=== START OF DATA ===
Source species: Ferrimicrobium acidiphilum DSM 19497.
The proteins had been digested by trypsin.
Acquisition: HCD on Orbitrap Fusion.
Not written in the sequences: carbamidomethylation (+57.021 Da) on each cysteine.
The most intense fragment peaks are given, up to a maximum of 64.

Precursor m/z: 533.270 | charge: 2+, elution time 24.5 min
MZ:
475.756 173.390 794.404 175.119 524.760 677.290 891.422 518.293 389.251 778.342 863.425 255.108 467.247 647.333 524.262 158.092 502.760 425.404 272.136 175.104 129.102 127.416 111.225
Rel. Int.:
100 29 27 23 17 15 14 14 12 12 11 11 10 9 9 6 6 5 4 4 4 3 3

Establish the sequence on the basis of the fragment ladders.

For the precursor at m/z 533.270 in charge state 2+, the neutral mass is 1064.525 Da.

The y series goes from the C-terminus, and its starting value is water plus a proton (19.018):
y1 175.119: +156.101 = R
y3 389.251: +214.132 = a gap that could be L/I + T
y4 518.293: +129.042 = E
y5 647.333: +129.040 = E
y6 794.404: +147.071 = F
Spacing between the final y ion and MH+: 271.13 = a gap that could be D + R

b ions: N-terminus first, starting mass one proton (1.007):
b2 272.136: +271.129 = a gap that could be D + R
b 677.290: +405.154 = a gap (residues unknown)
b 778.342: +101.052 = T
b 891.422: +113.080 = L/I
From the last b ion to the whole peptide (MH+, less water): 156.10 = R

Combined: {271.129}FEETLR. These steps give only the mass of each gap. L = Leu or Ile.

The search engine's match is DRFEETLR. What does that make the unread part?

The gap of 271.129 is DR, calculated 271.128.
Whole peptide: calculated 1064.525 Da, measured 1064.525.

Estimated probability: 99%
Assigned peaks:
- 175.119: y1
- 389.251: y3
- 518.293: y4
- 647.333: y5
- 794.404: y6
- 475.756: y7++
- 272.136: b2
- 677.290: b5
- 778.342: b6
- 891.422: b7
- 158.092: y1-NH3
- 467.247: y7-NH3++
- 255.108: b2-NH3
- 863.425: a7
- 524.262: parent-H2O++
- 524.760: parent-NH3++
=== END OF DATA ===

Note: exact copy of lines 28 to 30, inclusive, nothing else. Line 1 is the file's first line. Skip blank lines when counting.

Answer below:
The gap of 271.129 is DR, calculated 271.128.
Whole peptide: calculated 1064.525 Da, measured 1064.525.

Estimated probability: 99%